A disqualified Pettigo farmer who killed his brother in a hit and run five years ago laughed at his nieces after being jailed for six months last Friday and banned from driving for five years.

Pat McCafferty (pictured right), who was 49, died after he was hit by a car on the Tullychurry Road outside the Fermanagh, Donegal Border town of Belleek in the early hours of January 5, 2014.

Behind the wheel of the blue Ford Focus car was his 45-year-old younger brother Francis McCafferty from Grout Hall, Laghey in Co Donegal, who admitted causing death by careless driving, and driving while disqualified and uninsured.

Last Friday he and three of his nieces listened as Judge Stephen Fowler QC acknowledged that the distress and hurt caused by the “tragic death” had been immense, but also that “no term of months or years imposed” could reconcile a family to their loss, “nor will it cure their anguish”.

However, as McCafferty was being lead from the dock at Dungannon Crown Court, he banged on a glass panel by the public gallery and also mouthed something at his nieces.

Outside the court, two of the girls Fiona and Tina McCafferty claimed their uncle, laughed at them, had never shown any remorse for the pain and hurt he had caused them and their family, and that it should never have been taken into account in his sentencing. The girls said while they could not make out what he was “muttering”, he “laughed basically in all of our faces”.

Tina later complained that, “he gets to walk away in six months time and live the rest of his life whatever way he wants to”.

She had described the court experience as “just disgusting ...after five years we have to go through that at the end of a court where there’s no justice for any of us.”

“We are not happy at the outcome at all ... I think he should have got a lot longer for everything that he has done ... and he gets to walk away”.

“There’s no words for what pain he’s caused us,” she added.

“Maybe if he ever would have admitted to what he did and maybe apologise it would have eased some of it.

“It just seems he didn’t care about him the way we care but it’s us that’s left without a father now.”

Fiona McCafferty, echoing the hurt their uncle had caused them all, added that her father had played a big part in all of their lives, and in the lives of their children but that now “he won’t get to see his grand kids grow up”.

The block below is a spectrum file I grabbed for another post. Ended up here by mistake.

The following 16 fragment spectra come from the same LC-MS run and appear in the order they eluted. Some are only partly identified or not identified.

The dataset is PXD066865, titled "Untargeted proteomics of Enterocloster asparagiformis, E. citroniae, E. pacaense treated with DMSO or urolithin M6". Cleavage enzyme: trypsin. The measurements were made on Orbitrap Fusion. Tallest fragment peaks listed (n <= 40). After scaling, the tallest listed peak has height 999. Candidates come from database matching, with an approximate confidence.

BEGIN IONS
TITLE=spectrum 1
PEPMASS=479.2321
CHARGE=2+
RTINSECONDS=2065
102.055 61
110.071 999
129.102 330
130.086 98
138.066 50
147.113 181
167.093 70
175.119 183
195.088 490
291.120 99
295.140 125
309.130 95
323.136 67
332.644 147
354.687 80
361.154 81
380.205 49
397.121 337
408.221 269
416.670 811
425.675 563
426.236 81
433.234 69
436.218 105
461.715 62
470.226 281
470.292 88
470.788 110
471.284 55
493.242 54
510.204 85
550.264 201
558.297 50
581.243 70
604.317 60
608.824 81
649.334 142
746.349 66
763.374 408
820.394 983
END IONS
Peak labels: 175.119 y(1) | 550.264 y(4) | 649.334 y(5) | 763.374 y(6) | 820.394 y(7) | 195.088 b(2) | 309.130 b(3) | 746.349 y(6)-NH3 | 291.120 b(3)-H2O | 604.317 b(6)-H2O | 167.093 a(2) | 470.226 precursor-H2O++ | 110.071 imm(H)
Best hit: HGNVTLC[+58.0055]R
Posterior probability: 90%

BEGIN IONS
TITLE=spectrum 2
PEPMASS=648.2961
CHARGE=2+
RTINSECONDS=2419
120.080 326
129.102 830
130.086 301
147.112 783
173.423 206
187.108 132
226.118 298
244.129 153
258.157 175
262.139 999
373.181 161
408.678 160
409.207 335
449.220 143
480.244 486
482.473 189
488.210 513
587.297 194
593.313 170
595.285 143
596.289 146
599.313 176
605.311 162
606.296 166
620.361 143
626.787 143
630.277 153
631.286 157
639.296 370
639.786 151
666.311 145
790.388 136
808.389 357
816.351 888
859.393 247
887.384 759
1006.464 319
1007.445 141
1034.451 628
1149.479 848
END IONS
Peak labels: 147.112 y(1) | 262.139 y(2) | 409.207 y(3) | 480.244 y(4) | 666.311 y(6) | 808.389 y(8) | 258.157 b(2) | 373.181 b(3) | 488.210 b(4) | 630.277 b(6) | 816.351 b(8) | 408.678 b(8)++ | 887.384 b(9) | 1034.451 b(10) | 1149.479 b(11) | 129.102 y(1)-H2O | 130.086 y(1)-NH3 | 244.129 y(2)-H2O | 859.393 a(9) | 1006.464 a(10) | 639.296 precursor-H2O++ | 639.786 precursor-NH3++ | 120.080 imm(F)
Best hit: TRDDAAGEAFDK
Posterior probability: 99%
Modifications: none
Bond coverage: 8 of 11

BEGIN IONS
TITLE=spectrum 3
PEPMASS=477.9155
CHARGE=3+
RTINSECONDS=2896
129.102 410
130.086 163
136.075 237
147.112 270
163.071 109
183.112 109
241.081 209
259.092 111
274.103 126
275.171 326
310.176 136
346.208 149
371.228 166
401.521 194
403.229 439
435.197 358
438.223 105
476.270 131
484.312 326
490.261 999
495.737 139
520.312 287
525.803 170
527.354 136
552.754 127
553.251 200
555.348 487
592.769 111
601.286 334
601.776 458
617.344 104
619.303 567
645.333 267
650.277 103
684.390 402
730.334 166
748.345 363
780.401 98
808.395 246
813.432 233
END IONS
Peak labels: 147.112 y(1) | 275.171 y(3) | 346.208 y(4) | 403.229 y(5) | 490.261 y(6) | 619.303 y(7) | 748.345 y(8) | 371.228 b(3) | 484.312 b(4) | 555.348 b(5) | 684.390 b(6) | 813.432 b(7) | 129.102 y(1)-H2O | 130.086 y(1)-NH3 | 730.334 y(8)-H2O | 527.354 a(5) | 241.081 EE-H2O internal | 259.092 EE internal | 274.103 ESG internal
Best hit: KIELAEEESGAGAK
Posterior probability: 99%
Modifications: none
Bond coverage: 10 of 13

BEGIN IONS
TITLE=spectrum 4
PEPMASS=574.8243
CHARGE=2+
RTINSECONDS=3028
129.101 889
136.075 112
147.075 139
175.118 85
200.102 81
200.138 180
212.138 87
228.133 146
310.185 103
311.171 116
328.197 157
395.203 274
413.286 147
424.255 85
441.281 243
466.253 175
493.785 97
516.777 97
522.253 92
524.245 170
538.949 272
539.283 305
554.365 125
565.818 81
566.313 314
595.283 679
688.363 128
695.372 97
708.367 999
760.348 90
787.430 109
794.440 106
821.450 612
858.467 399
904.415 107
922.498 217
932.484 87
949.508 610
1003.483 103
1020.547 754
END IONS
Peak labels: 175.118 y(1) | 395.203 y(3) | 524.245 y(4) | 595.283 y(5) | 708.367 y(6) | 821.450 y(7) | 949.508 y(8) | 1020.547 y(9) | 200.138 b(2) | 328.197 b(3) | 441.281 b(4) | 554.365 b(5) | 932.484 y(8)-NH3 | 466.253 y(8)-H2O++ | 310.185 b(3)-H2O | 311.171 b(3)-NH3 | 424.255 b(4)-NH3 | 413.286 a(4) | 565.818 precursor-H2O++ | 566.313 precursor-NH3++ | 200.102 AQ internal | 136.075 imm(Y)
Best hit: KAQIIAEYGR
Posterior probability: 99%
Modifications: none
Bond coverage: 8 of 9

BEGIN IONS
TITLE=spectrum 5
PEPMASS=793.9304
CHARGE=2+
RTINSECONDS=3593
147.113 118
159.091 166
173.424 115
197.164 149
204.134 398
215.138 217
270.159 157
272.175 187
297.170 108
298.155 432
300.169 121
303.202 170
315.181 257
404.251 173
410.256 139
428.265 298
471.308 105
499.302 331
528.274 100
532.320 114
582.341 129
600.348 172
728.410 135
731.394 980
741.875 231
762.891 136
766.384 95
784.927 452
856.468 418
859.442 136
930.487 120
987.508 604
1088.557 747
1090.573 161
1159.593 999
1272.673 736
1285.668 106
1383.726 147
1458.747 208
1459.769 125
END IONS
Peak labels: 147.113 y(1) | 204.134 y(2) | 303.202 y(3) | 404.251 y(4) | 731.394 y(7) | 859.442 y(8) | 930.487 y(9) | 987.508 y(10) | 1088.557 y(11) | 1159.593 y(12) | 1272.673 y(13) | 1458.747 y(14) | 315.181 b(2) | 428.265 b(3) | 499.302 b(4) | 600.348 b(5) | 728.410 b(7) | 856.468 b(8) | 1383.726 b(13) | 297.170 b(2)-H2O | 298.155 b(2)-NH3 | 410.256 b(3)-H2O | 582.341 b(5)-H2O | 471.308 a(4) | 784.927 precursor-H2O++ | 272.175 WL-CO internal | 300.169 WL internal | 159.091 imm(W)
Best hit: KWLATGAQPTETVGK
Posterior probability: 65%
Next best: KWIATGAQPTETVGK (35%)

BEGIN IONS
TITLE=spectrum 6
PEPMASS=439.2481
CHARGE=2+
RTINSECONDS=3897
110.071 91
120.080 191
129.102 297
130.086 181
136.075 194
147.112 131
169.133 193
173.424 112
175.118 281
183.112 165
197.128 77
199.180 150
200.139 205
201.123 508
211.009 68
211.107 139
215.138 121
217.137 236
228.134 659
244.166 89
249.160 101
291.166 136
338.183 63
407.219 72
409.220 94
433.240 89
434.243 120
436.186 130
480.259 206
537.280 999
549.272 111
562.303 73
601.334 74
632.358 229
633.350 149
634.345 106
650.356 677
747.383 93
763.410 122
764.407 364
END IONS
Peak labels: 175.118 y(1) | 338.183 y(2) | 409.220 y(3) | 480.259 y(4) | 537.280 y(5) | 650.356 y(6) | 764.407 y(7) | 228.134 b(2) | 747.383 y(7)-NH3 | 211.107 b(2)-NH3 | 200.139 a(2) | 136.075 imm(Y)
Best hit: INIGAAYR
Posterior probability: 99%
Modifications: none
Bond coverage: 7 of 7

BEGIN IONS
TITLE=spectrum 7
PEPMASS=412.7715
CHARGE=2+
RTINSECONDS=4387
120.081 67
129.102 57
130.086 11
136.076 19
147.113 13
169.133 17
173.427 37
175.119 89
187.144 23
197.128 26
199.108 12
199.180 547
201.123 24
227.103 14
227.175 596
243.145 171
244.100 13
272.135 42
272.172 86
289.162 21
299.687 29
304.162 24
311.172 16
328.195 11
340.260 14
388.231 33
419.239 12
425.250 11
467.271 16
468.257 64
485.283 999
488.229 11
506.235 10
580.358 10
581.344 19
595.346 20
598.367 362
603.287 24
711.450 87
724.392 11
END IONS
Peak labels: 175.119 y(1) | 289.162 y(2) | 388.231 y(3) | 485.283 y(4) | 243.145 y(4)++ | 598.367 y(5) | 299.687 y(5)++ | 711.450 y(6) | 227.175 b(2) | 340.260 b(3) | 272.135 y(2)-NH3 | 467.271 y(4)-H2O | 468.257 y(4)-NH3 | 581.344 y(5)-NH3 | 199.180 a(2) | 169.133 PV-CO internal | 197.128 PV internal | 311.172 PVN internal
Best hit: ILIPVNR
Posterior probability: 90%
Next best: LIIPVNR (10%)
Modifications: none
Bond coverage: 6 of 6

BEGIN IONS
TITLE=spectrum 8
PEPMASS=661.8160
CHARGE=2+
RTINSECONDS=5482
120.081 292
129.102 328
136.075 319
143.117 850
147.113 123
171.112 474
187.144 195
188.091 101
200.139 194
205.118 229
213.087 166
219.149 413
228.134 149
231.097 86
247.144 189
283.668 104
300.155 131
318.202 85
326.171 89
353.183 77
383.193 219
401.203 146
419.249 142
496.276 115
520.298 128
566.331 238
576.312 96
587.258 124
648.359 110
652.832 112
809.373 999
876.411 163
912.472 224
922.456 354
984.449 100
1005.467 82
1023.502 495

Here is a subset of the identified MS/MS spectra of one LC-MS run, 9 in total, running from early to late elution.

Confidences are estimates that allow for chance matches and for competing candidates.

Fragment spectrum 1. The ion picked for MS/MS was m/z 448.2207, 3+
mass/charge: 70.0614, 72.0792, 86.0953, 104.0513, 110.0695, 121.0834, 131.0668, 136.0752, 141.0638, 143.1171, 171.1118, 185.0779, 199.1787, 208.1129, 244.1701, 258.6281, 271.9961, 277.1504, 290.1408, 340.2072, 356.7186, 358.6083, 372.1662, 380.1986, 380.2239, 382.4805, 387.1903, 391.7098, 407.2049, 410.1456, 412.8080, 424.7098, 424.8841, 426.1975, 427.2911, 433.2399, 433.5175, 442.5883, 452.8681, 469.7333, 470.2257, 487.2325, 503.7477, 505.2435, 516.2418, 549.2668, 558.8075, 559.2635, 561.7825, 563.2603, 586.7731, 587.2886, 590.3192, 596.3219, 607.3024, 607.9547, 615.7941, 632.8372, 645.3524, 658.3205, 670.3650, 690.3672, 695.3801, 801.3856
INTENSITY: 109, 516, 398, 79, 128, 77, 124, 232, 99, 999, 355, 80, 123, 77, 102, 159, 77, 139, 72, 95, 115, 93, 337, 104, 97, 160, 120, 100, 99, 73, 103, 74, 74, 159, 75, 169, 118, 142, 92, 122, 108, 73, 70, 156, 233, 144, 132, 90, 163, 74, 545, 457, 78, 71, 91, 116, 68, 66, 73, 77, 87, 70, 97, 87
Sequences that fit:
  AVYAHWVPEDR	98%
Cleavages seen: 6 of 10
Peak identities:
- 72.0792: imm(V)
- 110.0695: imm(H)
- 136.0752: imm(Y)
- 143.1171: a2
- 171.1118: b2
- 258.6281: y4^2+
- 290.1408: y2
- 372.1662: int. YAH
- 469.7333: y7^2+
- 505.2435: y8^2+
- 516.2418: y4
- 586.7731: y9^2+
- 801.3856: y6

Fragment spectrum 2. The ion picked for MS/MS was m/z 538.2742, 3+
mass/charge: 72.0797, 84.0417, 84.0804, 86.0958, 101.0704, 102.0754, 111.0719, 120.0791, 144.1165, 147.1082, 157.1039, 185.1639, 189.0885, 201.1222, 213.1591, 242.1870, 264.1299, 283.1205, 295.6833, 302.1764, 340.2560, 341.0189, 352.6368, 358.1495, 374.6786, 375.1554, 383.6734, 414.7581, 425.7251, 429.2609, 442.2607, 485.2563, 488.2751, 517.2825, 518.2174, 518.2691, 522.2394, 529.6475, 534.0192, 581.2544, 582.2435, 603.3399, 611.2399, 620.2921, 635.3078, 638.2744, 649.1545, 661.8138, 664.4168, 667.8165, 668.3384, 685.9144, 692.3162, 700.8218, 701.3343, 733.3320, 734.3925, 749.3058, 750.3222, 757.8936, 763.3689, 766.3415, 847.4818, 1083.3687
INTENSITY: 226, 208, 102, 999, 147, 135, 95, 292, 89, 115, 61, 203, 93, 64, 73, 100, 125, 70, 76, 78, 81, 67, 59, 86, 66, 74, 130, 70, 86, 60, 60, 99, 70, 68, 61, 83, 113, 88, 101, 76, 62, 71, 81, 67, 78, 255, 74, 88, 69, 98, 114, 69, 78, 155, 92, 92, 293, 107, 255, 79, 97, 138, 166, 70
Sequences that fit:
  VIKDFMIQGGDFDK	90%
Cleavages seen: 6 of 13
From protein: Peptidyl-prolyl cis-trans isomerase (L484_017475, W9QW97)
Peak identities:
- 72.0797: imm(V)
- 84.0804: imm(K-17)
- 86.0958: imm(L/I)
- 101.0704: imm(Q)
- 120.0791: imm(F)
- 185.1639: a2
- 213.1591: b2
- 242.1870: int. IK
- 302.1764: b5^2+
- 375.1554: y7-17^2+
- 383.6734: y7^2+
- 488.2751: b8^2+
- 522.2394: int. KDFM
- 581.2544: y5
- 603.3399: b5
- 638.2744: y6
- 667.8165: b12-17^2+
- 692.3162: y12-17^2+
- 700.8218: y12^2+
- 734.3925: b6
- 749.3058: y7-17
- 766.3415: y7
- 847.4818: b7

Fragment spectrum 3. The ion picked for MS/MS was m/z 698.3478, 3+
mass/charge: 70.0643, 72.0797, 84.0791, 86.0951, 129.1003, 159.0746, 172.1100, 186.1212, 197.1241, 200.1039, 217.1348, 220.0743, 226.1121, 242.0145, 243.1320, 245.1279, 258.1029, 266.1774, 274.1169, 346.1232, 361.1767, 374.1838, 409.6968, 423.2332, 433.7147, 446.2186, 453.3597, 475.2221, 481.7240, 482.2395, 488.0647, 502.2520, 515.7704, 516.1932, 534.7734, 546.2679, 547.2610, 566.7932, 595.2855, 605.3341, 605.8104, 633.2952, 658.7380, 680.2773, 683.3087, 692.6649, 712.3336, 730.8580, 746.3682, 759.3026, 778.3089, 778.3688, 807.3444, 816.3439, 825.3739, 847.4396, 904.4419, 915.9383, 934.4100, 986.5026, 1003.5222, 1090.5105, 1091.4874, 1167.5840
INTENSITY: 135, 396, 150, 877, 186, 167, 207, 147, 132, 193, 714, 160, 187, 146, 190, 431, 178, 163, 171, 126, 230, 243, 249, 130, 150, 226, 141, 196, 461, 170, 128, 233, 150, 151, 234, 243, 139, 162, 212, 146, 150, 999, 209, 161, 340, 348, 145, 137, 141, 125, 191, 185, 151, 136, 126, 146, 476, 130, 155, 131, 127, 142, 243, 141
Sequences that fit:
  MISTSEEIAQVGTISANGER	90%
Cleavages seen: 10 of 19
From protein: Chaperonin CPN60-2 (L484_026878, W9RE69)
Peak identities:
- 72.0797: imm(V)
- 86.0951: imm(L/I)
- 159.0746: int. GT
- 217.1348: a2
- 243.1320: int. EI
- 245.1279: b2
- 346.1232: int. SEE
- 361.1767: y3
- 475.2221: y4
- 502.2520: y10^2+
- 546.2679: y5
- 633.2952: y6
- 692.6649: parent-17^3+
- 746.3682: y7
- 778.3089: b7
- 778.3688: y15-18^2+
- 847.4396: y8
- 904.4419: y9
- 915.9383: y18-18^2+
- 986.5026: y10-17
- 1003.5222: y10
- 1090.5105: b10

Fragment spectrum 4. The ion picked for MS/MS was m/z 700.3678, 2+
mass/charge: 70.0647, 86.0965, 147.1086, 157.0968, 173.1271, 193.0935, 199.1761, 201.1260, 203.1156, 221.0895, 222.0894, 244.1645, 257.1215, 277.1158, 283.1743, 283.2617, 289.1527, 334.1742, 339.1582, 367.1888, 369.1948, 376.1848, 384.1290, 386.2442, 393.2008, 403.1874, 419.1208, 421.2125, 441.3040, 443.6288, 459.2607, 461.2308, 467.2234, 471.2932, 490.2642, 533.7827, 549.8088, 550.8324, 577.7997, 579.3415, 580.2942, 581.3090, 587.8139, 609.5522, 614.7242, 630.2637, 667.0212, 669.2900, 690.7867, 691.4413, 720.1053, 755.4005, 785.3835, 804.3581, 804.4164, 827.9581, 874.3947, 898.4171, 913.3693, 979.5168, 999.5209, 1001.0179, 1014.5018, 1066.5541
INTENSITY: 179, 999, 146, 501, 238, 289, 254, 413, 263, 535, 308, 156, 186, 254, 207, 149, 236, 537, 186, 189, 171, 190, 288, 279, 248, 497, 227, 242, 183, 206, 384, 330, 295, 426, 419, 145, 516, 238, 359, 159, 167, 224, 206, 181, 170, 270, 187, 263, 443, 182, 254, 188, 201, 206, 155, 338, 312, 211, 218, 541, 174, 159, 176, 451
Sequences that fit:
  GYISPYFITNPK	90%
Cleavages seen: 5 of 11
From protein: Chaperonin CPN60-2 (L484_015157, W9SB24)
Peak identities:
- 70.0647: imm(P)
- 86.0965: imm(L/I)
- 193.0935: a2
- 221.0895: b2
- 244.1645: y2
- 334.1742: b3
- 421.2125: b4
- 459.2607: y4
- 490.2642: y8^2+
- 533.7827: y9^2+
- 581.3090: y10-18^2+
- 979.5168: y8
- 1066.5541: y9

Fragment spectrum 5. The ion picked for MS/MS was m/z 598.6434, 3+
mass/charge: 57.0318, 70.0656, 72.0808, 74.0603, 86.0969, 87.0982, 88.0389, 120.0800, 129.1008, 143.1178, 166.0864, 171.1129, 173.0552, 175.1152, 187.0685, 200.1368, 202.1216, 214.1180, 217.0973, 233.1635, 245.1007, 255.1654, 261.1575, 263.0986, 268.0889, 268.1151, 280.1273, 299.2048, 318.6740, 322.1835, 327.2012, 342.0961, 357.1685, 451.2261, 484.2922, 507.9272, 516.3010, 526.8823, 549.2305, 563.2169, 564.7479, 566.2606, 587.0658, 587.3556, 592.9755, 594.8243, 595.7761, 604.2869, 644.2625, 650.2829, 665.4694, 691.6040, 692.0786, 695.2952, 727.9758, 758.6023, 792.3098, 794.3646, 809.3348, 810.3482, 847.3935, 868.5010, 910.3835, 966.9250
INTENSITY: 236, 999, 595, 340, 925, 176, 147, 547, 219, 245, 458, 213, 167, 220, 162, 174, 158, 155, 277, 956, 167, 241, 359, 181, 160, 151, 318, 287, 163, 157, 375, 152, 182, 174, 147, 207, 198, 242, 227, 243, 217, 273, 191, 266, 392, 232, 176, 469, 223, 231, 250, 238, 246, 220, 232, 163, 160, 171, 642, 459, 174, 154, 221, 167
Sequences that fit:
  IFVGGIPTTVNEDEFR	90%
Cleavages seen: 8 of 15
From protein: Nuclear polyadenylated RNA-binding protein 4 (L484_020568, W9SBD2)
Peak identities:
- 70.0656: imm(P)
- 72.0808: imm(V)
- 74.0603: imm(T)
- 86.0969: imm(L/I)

Last week prosecution QC Ciaran Murphy explained that McCafferty had been giving his brother and others a lift home, but that they argued, as they often did.

However, although he drove away, he returned a short time later, and as Mr. Murphy claimed, drove into the area where he would have known Pat and the other pedestrians were present.

Then having driven into his brother Pat who’d been standing in the middle of the road, throwing him into the air, McCafferty fled and “subsequently engaged in a charade as to what had happened”.

Although Gardai, who later found the car, initially arrested him on suspicion of murder he denied being involved, telling Gardai: “I didn’t hit him. I didn’t do it. I wasn’t driving the car.”

Two days later he gave a statement in which he admitted being the driver but claimed it was an accident.

He said he had been driving at 30mph when “he (Pat) ran straight out. I just hit him. I didn’t think anything was wrong.”

He was arrested by the PSNI in 2018 and made denials and no comment replies during the course of six interviews.

Mr. Murphy said while experts estimated McCafferty had been driving at “a relatively slow speed”, it was on “a narrow county road where he knew there were pedrestrians present, who had consumed alcohol .... and a real risk of colliding with them as he is driving within the limits of his headlights on a dark night”.

“His grossly irresponsible behaviour in leaving the scene and the charage in which he engaged in relation to the vehicle are aggravating features,” added the lawyer.

Defence QC James Gallagher said it was estimated that the father of two and carer for his elderly mother, would have been “left about half a second” to avoid his brother, dressed in black... “who regrettably was highly intoxicated” when he took the “rash” decision to step into the middle of the road in an attempt to stop his car.

Mr. Gallagher said that initially a “remorseful and sad” McCafferty couldn’t accept what he had done, “given the enormity of what occured and the fact it was his brother”. Counsel said that the “essence” of the case was that McCafferty should have taken “greater control” of his driving, but had not.

And that on “a dark unlighted country road, a driver, not driving at any great speed, is confronted unfortunately by a person who came out in front of him”.